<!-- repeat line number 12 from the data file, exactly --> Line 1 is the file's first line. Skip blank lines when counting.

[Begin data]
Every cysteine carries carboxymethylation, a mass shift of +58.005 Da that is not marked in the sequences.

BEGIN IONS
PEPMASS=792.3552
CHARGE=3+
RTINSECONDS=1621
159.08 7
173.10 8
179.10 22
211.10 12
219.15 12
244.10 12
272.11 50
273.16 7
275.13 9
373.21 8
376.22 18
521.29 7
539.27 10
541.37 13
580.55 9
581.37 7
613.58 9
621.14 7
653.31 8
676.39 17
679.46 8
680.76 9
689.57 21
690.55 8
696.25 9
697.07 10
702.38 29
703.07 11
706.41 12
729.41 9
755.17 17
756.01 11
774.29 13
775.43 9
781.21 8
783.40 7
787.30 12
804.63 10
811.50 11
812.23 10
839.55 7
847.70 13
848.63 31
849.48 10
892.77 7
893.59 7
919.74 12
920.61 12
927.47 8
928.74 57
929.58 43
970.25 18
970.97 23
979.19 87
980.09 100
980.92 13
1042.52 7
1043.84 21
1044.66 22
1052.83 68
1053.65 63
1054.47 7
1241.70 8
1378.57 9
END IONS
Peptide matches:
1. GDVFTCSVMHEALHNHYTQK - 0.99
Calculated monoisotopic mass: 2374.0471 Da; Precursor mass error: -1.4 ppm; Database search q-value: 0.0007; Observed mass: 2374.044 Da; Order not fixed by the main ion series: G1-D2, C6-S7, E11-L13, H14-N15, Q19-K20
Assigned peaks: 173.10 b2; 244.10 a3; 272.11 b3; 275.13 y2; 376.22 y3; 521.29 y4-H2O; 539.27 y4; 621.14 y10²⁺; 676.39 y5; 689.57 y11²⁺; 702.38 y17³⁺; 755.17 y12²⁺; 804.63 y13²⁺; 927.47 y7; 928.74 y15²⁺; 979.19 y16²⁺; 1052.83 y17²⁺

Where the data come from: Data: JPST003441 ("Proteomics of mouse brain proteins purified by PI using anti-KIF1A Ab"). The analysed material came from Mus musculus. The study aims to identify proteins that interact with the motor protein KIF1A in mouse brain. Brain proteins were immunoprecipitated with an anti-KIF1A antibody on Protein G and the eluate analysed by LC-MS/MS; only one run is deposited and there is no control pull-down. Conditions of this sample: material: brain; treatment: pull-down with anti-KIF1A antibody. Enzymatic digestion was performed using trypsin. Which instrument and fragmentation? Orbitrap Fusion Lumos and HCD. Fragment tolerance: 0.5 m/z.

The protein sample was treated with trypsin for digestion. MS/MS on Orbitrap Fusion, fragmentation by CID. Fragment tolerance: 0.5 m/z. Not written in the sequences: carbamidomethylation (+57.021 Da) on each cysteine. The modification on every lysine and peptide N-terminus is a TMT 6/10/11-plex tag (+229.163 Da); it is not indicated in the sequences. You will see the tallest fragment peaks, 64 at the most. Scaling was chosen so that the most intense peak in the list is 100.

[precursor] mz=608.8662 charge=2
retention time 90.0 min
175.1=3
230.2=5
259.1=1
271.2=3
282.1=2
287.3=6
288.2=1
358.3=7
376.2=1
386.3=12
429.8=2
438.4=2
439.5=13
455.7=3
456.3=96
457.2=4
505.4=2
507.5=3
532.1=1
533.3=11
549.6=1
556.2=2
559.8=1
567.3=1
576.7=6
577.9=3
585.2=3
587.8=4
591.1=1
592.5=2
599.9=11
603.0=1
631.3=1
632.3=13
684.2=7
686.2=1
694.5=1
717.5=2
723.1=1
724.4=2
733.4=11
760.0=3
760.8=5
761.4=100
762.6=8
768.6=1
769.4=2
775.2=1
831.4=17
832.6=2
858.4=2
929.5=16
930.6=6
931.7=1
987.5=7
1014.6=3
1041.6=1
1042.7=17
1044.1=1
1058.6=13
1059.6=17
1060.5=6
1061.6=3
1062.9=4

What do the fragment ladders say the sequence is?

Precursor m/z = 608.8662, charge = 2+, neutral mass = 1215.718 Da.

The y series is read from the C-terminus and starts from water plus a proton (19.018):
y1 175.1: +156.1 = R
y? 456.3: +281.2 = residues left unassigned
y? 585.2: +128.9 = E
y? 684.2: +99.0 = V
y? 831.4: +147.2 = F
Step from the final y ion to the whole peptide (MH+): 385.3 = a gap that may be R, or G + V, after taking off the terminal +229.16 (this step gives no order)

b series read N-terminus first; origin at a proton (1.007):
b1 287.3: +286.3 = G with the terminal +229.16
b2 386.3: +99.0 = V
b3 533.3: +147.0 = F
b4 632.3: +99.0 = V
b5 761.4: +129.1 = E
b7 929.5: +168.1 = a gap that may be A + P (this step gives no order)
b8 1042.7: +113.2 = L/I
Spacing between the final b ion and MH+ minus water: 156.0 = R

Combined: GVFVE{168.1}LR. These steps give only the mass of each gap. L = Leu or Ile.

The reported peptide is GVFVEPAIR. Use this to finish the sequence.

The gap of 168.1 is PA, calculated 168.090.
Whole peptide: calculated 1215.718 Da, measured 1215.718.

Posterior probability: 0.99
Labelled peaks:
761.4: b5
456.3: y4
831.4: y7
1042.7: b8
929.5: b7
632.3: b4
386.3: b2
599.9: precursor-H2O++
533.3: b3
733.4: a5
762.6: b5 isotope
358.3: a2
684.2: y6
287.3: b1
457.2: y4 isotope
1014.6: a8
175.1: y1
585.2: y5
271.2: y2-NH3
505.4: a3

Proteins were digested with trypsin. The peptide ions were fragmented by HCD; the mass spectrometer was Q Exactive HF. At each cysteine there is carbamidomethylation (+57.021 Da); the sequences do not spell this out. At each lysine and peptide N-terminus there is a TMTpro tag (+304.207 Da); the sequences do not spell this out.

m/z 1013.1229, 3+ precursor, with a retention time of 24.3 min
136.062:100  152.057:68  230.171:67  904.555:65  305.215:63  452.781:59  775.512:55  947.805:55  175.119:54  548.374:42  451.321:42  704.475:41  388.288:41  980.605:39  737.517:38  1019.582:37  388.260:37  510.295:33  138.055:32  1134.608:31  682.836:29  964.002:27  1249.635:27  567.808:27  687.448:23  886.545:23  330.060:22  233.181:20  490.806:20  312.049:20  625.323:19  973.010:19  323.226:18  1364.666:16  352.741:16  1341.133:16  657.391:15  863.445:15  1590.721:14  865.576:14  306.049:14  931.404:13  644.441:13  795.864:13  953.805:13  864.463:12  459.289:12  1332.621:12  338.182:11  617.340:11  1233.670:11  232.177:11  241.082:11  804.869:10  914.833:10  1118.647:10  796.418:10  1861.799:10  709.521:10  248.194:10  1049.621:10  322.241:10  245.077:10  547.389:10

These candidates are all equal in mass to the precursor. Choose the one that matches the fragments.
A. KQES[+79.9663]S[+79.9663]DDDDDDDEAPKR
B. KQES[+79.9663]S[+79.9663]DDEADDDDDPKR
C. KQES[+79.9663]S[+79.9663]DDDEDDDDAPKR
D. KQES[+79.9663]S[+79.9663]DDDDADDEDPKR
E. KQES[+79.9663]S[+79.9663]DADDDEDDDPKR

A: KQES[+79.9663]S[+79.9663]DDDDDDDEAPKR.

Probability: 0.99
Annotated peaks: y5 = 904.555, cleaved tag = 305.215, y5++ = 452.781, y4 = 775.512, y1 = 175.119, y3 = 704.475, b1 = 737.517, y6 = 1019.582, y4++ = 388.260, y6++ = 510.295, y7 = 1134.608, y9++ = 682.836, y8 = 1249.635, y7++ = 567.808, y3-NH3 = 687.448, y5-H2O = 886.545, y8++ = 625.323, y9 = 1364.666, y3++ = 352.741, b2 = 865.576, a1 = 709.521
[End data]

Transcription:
272.11 50